2. Good pictures as always and I enjoyed the iguana. But the pelicans reminded me of 1973 before the brown pelican population recovered. I took so many photos of them in the Virgin Islands, we began to refer to any excess photography binge as “pelican pictures.”

  3. I truly loved your Pelican photos. I could perhaps do without the Iguana though. It’s an overgrown lizard after all. I’m thinking we should just stop them at the border. They’d likely eat all the little ones we have around here. 😀

  4. That iguana is so beautiful. It reminded me of the years living in Eureka, CA when I had Bud the Iguana as a pet. He had been rescued from an owner who neglected him to the point of abuse, otherwise I wouldn’t have held my hand up to adopt the creature. I learned to love Bud, who grew from 4 1/2 feet long to 5 1/2 feet long in only two years. They are wonderful climbers, and Bud would clamber up the back of my wingback chair, then leap to the top of the entertainment center, often sending a pile of CDs crashing to the floor with that massive tail. His attempts to climb furniture remain etched into my life even today. Literally etched – I mean, LOOK at those claws. Bud loved long baths. I’d open his cage then go to the bathroom and run a hot bath for him. When he heard the water stop, he would leave the bedroom, walk down the hall and climb into the tub and lounge until the water got cold. Then he’d come out into the living room, hoping the sliding glass door to the backyard would be open. Out there he would eat the grass and nap in the sun for a couple hours, till he was ready to come back into the house and make his way back to his cage where he’d climb up to the ceramic heater and get warm again. One spectacular day in January we went through this ritual – a real treat in the middle of winter. He apparently thought the grass might be greener on the other side of the fence: the deep scratches up the side of the six-foot fence indicate as much. He went on walkabout in January- not a good choice for a cold-blooded animal. Within a couple of days the temp had dropped below freezing and I knew we had lost him. I’m glad he got a couple of good years before he died.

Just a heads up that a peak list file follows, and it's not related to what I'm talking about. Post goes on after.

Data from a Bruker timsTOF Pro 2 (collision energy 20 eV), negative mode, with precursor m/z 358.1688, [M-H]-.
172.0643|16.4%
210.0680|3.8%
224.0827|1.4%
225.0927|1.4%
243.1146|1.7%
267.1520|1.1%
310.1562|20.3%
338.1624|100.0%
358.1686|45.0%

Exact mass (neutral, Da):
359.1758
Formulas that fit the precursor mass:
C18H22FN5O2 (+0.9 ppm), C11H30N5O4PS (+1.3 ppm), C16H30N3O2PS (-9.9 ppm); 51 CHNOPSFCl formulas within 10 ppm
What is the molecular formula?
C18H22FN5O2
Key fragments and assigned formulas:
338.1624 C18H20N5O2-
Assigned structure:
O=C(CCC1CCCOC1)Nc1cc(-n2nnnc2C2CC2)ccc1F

• A wonderful story, Crystal, and a great addition to my post. I love how your iguana would take advantage of its warm bath and climb up on furniture. Sorry about his ending, but I think you are right. He had a great two years. Thanks so much. –Curt

Leave a Reply

Fill in your details below or click an icon to log in:

WordPress.com Logo

You are commenting using your WordPress.com account. Log Out /  Change )

Google+ photo

You are commenting using your Google+ account. Log Out /  Change )

Twitter picture

You are commenting using your Twitter account. Log Out /  Change )

Facebook photo

You are commenting using your Facebook account. Log Out /  Change )

Connecting to %s